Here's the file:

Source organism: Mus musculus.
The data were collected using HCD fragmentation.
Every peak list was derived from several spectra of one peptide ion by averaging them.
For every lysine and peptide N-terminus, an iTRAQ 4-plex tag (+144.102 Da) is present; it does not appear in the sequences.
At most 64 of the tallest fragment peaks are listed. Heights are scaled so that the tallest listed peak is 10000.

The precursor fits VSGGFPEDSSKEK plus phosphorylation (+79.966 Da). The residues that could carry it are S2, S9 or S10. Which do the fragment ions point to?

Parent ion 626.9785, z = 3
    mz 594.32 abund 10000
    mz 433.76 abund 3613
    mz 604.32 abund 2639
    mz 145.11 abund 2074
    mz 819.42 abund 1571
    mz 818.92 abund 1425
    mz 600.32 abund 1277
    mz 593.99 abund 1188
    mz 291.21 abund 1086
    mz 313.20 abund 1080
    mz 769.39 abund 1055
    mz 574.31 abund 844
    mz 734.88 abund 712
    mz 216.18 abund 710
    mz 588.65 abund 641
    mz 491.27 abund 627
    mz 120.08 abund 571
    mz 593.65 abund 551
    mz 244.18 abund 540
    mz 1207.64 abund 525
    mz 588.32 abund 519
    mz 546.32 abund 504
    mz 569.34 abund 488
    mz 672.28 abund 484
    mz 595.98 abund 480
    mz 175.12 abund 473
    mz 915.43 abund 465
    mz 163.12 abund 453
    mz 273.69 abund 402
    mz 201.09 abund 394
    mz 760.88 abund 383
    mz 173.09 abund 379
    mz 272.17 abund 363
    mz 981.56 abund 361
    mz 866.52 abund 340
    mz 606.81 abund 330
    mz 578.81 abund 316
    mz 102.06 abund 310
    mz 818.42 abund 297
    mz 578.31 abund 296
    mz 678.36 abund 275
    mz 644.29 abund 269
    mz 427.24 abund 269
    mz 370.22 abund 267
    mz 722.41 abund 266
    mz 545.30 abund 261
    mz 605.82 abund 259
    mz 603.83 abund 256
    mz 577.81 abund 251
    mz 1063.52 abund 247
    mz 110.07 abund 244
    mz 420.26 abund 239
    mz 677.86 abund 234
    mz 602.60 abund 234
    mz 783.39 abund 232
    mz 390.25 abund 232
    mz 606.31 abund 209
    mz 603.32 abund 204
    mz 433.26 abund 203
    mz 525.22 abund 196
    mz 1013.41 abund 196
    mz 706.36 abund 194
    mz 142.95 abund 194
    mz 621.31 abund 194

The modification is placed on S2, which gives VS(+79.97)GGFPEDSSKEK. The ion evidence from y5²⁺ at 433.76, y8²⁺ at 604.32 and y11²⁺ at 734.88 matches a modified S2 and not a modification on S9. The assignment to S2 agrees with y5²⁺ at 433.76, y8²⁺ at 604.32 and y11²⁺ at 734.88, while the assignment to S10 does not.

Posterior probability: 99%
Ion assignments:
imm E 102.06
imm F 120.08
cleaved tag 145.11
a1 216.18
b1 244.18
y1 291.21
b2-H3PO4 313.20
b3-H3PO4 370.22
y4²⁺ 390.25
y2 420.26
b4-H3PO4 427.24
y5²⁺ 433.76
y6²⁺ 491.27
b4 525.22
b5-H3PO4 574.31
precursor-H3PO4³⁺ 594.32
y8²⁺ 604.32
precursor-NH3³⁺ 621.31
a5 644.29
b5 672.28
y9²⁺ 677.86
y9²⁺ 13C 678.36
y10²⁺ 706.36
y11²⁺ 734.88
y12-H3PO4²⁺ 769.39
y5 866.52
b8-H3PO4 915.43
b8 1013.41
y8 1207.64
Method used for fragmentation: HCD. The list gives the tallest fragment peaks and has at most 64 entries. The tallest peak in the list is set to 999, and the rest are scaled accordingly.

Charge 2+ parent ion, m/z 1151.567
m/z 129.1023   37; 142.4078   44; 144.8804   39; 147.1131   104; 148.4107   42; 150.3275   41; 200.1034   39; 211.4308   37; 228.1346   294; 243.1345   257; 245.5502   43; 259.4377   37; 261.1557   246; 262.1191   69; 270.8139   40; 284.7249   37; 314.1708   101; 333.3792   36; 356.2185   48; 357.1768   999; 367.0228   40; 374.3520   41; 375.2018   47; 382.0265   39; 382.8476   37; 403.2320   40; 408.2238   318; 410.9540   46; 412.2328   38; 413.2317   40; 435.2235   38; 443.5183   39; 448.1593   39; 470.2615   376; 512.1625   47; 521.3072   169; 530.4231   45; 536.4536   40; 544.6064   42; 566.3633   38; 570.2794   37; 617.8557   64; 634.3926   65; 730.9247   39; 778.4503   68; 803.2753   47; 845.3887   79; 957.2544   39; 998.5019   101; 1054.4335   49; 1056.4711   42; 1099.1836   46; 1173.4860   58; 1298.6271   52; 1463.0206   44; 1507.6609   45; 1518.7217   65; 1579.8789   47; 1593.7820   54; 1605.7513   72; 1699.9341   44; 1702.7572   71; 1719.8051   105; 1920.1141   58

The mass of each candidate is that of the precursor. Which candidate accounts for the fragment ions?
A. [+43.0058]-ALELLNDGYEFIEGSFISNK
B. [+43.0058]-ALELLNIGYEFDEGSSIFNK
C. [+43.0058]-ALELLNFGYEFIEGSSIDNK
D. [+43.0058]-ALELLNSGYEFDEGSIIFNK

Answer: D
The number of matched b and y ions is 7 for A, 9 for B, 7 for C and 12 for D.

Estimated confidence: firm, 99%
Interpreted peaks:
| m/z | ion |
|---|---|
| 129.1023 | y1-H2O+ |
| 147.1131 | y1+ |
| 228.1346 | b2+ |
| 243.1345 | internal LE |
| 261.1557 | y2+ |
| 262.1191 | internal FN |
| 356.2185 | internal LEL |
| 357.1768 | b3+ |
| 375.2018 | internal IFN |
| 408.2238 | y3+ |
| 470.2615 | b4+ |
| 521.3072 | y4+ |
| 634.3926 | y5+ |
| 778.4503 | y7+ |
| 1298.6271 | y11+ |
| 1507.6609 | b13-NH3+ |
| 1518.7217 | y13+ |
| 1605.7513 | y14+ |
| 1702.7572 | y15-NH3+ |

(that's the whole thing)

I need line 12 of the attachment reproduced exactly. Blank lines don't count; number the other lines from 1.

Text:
    mz 819.42 abund 1571